Companies often wonder to what extend does a piece of content on social media contribute to brand equity of a brand. Is ROE the new measure for that? Return on engagement is a new buzz term used in social media marketing to measure the positive impacts or results of a brand’s social media efforts to engage with its audience. It comes, though, with a challenge, being to collect as much data as possible about the people who engage with the brand in order to understand their engagement.
Companies with a strategic thinking need to engage in conversation, message distribution, and 24/7 interaction. Engagement leads to brand interest, awareness, engagement and ultimately sales. With that in mind, companies should focus on Return on Engagement (ROE) instead of Return on Investment (ROI).
ROE is a long term goal: to build bigger communities inspire stronger loyalty, create a strong bond with your brand and create advocators that will “love” to talk about a brand to others. While ROI deals with economical terms with what you get back from your investment, ROE aims at what you get back in brand strength with key “return” components being:
• Degree of authority;
• Influence; and
Engagement is the “holy grail” for every successful company. But when it comes to measuring the results of social media efforts, there is a significant difference between quantity and quality. Numbers (for example # of twitter followers) do not necessarily equal social media success. The digital agency 22Squared supports that social media efforts should focus on objectives such as advocacy, trust, loyalty, and influence instead of reach, awareness, and simple engagement.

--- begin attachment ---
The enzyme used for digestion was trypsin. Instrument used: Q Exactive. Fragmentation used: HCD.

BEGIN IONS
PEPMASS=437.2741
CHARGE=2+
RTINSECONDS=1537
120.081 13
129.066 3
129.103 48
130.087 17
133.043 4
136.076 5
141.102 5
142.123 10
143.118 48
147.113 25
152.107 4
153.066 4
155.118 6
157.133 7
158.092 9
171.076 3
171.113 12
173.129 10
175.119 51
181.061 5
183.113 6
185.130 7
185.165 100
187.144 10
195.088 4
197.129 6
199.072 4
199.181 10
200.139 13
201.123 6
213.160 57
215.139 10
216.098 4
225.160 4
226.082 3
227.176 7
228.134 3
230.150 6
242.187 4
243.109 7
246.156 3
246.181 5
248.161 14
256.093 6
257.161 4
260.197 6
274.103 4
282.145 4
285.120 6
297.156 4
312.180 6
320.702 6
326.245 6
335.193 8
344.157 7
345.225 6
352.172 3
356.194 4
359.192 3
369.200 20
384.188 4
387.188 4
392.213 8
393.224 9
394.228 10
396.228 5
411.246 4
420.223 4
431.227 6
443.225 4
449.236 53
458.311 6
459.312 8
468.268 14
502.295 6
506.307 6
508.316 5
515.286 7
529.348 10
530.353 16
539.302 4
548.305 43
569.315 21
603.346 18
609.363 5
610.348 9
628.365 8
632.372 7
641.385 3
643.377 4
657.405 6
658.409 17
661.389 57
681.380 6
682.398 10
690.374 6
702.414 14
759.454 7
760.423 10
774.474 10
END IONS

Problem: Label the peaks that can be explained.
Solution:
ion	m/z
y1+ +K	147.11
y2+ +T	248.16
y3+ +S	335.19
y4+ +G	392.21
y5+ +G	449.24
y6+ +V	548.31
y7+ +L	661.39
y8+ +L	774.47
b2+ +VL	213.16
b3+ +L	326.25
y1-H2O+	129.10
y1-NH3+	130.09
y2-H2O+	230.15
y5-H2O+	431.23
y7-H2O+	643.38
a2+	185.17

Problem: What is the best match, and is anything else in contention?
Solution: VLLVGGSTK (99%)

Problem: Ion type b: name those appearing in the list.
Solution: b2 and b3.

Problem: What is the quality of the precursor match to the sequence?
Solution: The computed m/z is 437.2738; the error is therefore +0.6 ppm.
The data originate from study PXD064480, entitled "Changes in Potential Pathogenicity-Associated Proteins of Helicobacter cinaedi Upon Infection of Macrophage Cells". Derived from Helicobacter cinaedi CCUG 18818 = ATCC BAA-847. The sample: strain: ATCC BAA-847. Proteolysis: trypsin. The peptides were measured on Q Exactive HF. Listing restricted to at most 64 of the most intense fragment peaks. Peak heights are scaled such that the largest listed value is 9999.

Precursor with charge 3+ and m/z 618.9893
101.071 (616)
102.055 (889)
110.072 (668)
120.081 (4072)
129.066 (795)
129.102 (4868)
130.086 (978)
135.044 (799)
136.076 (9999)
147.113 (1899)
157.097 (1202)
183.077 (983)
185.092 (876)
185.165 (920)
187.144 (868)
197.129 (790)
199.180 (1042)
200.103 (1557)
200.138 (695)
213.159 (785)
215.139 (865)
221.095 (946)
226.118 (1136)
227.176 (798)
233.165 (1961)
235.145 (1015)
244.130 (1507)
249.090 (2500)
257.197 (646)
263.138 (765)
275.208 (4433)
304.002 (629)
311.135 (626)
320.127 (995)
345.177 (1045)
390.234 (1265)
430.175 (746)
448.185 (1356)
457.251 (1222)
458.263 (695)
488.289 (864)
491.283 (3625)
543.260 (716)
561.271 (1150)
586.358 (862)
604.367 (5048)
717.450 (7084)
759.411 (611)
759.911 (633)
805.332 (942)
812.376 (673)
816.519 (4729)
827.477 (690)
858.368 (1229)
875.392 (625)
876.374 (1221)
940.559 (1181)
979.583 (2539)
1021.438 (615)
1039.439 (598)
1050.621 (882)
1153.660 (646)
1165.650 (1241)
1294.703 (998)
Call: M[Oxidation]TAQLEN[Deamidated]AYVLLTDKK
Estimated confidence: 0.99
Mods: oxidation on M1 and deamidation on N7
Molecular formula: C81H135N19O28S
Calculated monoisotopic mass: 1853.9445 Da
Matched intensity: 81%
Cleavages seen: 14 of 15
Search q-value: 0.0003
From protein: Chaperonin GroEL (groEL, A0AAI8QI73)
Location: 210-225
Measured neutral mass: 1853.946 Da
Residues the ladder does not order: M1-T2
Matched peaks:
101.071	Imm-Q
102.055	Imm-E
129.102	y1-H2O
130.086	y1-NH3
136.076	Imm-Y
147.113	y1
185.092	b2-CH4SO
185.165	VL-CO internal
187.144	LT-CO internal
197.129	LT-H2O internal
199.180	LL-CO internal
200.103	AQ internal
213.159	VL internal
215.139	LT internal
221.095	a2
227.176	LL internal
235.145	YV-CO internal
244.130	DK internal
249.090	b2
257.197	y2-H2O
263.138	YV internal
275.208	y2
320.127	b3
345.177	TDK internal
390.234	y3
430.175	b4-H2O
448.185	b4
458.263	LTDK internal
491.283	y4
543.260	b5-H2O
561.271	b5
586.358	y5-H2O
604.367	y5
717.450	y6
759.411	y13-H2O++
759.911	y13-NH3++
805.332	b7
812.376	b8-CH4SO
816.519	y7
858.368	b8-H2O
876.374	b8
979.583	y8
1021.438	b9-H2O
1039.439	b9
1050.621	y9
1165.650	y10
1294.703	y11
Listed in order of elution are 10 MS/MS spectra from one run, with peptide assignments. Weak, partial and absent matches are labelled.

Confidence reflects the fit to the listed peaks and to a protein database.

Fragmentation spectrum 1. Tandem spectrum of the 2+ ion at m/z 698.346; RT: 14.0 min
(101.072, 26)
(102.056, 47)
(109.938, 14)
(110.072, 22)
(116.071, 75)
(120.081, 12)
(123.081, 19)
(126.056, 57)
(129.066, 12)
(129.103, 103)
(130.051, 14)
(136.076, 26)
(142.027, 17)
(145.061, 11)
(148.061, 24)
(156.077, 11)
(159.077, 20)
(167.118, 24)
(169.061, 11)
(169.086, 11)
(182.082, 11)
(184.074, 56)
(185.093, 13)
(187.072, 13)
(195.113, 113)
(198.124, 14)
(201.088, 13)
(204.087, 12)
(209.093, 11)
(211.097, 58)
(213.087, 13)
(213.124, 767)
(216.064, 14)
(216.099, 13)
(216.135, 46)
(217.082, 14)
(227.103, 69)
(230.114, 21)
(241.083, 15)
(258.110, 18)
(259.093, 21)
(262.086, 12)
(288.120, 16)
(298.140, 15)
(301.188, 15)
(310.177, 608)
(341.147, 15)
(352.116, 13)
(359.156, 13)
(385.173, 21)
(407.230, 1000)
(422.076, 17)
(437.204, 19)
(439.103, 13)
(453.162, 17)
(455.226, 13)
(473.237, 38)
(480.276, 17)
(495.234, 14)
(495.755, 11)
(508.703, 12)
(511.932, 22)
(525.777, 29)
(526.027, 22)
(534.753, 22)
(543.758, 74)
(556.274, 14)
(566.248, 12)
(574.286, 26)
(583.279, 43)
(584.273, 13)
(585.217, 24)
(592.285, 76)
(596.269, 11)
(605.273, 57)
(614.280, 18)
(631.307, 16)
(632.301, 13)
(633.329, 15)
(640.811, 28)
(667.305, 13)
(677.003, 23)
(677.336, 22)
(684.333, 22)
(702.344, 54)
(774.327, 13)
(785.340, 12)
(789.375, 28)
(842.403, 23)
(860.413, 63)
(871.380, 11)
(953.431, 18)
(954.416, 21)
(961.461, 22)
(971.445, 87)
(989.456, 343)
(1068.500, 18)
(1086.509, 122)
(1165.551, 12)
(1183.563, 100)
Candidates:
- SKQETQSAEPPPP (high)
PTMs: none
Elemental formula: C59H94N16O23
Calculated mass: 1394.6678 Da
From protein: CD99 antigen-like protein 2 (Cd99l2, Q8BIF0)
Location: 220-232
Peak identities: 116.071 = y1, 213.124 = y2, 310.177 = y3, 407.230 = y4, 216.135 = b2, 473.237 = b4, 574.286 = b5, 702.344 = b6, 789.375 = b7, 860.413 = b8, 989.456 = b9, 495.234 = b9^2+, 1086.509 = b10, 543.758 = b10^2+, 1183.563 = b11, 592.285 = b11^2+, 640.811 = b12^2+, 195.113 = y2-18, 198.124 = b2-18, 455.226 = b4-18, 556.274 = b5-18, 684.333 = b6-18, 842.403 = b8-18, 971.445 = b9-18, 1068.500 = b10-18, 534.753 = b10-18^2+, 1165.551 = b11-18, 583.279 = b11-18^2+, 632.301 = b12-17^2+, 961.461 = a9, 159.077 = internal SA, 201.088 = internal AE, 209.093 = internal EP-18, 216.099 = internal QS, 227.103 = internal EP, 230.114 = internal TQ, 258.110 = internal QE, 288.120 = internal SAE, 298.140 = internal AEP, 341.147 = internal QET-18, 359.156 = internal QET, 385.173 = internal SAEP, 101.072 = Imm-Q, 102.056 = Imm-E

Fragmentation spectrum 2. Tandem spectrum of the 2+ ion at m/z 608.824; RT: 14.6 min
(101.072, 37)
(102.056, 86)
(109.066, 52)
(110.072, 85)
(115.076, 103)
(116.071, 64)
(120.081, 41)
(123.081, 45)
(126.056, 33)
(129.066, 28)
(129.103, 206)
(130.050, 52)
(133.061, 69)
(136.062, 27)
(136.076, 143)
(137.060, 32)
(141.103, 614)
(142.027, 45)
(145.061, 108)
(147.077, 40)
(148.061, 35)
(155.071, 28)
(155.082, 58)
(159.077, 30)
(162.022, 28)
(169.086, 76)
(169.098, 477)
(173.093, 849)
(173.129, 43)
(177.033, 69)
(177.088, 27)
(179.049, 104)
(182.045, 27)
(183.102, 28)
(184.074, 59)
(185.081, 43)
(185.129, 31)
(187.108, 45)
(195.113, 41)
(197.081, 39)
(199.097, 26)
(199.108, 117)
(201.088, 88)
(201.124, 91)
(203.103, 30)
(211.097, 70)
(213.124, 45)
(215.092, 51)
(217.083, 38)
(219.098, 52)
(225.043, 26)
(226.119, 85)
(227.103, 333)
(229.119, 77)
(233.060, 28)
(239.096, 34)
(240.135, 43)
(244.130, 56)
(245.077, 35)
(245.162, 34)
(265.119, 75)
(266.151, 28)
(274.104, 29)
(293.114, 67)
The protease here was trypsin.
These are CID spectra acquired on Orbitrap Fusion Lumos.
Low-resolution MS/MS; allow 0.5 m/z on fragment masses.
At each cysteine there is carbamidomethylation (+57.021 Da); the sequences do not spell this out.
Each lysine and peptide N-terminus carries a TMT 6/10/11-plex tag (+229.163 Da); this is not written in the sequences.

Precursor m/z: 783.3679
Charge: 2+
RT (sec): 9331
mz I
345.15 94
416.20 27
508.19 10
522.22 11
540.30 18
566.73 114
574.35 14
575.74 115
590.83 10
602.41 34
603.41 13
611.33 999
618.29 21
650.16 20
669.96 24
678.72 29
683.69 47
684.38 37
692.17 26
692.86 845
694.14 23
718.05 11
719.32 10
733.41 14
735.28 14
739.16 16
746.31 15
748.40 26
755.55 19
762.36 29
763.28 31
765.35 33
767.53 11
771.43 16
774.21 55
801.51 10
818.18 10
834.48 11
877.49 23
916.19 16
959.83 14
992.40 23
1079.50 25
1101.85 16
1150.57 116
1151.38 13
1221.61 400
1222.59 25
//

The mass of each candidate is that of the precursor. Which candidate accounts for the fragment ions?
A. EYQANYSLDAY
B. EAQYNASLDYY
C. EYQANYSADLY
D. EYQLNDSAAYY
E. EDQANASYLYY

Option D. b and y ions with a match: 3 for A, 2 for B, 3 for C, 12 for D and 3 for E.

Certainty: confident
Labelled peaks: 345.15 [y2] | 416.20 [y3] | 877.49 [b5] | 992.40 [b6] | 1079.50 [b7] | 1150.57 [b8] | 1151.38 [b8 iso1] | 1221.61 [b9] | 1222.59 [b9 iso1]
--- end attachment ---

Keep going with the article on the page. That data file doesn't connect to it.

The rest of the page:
Apropos, while I was about to finish this article with the above phrase, I read this article by Don Bartholomew (a person I admire deeply) about the difference between Value and ROI. Don argues that “many of the well-intentioned but misguided attempts to rename or reinvent what ROI means in social media – return on influence and return on engagement probably getting the most play – seem to be the result of an inability to distinguish value creation from ROI…”
Note: this article was included in the FIBEP Q2/2014 MarComm Business Bulletin